The Venetian Lagoon
Venice is among the world's most urban cities: a crowded aggregate of houses, palazzi, churches, squares, and other manmade structures, with few public green spaces to relieve a landscape dominated by stone, brick, and stuccoed walls.
So much for the obvious. What most visitors don't realize is that Venice is surrounded by one of the most ecologically rich bodies of water in the Mediterranean: the Laguna Veneta, or Venetian Lagoon.
The Laguna is a crescent-shaped body of water between the Italian mainland and the Adriatic sea. It lies within the arms of the Litorale Pellestrina, Litorale di Lido, and Litorale del Cavallino. These three strips of land are broken at only three entrances or porti along a length of some 30 miles (45 km), creating a marshy environment that is fed by rivers yet flushed by salt water from the Adriatic.
In Venice: The Art of Living, Frédéric Vitoux has this to say about the Lagoon:
As Vitoux points out later in the same chapter, the Venetian Lagoon has an average depth of just two feet. Yet within that shallow depth are any number of creatures: anemones, crabs, mussels, limpets, barnacles, cuttlefish, squill, oysters, shrimp, and fish that range from the tiny anchovy to eels, mullet, and sea bass up to 30 inches (75 cm) in length. And because so much food is readily available, birds such as ducks, swans, cormorants, and spoonbills proliferate on the many abandoned or uninhabitable islands in the lagoon.
Farming and fishing
Fish farming is a relatively new phenomenon in the North America, but the Lagoon's inhabitants have practiced vallicultura for centuries. Fish farmers create a maze of banked areas, with fish locks connecting the valle or ponds to the open lagoon. The fish locks, or dams, are opened at certain times of the year to admit fish, then closed until the fish are ready to return to the lagoon--at which time some are caught and others are released to grow or reproduce in their natural environment.
Other sea creatures are caught in the wild by a variety of techniques. Tour the Lagoon by boat, and you'll see large square nets that are suspended from latticework towers. Fishermen lower the nets by hand when a school of fish approaches, then raise the nets to capture the fish. Mussel ropes are also visible in many places--just look for what appear to be soccer standards with ropes hanging from the wooden crosspieces.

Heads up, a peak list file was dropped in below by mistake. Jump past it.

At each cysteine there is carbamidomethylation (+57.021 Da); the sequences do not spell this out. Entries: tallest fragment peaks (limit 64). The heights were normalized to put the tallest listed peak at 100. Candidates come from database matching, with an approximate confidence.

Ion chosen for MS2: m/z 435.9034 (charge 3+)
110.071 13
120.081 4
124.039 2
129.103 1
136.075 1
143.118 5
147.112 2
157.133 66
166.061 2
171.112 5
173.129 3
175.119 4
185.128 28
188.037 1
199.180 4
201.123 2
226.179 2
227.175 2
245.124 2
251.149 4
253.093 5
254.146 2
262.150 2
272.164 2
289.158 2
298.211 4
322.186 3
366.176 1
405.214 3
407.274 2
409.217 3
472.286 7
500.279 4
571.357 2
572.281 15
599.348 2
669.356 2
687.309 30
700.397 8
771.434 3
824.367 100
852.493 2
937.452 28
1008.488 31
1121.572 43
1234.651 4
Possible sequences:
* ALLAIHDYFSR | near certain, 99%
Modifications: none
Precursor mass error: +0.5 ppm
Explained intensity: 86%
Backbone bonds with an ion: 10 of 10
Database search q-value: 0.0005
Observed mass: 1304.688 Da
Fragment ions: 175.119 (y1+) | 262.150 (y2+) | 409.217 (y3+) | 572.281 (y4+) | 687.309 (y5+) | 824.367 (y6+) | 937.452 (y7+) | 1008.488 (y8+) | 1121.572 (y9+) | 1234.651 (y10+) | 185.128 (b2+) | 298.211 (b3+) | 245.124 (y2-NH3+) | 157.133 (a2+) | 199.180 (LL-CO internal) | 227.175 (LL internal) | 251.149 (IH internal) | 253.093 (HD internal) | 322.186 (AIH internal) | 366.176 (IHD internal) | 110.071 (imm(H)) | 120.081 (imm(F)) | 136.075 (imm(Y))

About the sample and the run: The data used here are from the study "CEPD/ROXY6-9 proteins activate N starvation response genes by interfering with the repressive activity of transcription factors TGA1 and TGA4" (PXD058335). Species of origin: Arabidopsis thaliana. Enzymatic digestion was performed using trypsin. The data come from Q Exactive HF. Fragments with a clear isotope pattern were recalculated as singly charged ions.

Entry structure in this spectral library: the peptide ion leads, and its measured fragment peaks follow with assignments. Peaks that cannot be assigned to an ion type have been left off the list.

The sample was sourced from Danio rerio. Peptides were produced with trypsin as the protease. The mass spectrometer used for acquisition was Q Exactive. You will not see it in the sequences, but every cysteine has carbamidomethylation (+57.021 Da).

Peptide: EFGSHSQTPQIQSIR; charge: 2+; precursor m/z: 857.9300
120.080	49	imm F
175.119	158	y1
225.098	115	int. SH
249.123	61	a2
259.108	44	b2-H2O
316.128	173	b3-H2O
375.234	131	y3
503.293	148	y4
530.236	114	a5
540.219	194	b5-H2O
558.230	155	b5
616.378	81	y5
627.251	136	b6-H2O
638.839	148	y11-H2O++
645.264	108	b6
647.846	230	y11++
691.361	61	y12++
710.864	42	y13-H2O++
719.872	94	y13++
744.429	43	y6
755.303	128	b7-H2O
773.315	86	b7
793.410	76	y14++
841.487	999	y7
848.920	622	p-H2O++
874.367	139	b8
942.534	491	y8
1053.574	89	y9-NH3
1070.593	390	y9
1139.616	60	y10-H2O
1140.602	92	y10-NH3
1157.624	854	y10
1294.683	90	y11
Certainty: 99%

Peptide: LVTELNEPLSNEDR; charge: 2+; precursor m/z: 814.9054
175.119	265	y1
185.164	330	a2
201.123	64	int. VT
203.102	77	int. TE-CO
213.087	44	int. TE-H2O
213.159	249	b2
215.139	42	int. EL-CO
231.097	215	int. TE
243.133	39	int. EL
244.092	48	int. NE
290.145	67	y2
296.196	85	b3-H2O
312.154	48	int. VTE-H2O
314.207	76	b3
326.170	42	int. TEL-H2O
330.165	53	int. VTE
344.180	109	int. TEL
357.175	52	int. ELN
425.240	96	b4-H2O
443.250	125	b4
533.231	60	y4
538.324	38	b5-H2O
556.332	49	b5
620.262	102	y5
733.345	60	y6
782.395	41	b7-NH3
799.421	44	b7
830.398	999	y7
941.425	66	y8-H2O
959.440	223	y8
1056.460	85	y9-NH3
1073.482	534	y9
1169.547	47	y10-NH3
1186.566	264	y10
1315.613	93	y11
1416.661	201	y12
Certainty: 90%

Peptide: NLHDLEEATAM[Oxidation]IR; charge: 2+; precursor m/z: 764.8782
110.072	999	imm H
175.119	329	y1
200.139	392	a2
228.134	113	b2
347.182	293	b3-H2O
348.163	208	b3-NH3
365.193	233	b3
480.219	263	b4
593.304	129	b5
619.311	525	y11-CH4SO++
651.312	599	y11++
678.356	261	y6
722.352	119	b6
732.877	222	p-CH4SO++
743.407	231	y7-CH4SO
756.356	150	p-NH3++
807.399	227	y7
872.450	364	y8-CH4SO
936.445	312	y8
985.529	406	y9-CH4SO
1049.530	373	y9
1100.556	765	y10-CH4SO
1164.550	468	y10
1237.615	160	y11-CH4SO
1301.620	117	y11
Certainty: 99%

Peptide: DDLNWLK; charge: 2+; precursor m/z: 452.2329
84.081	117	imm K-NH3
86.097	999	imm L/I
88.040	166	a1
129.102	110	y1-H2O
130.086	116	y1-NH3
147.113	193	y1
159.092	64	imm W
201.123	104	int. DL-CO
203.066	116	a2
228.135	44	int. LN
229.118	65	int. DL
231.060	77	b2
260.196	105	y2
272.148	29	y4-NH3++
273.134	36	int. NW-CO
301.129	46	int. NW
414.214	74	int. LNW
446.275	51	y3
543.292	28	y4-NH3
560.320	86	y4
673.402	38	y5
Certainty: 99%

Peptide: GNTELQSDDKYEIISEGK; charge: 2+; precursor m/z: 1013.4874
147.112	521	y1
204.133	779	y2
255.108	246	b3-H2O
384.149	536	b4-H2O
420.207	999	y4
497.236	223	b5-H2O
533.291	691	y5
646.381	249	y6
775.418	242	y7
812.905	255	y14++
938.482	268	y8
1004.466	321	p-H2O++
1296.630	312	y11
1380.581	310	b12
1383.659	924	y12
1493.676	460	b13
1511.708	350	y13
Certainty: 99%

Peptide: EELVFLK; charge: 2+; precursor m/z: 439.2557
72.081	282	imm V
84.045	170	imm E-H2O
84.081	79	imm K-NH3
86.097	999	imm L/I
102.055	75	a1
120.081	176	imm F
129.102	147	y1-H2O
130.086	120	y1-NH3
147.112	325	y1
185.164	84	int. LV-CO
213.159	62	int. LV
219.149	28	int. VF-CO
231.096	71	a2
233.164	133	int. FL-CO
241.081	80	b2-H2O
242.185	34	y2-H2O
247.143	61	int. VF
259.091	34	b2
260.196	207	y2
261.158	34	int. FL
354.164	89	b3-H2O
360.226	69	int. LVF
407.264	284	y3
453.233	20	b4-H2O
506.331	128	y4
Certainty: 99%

Navigation amid the mud
With the lagoon being so shallow, vaporetti and other larger boats must travel in dredged navigation channels to avoid run-ins with mudflats and sandbanks. These channels are marked with clusters of wooden pilings such as the bricola and dama. All are numbered and marked on nautical charts, and some have lights to make the channel boundaries visible at night. Jan Morris, travel writer and author of The World of Venice, warns:
Health hazards, old and new
In earlier times, the Lagoon's marshy environment gave rise to malaria and other diseases. Today, the health hazards have done a turnabout: the threat is now from man to the Lagoon.
Industrial plants at at Marghera, on the mainland near the causeway to Venice, has dumped chemical pollutants into the Lagoon over the last several decades. Increased traffic by tankers and other large ships has added to the problem. Agriculture deserves much of the blame for the algae that clogs the lagoon during the summer months, since rain often washes chemical fertilizers into the Lagoon. This is an especially severe problem in the marshy areas known as the laguna morta ("dead lagoon"), which aren't rinsed by the Adriatic tides.
The Municipality of Venice is making efforts to reduce pollution, including the use of buffer strips to capture agricultural nutrients with trees and shrubbery along the edges of the Lagoon. Scientists are also trying to determine how a treatment plant might reduce nitrate and phosphate deposits in the lagoon. In the meantime, the Lagoon continues to suffer from increases in algae, mosquitoes, and other consequences of pollution by raw sewage, industrial discharges, laundry detergents, and fertilizer runoff.
Touring the Lagoon
If you fly into Venice, Italy's Marco Polo Airport and the weather is decent, you'll get a fascinating aerial view of the Laguna Veneta--including glimpses of brick houses and hunting lodges that sit on tiny patches of dry land at high tide.
For a more intimate view of the Lagoon, take the Alilaguna airport boat from airport to the Piazza San Marco instead of a land bus or taxi, or go to Burano and Torcello on public transportation.
Also see our article about Chioggia, a fishing port at the southern end of the Lagoon, which has an historic center with canals plus the modern beach and boating resort of Sottomarina.
Europe for Visitors (including
Venice for Visitors) with Cheryl
Imboden in 2001.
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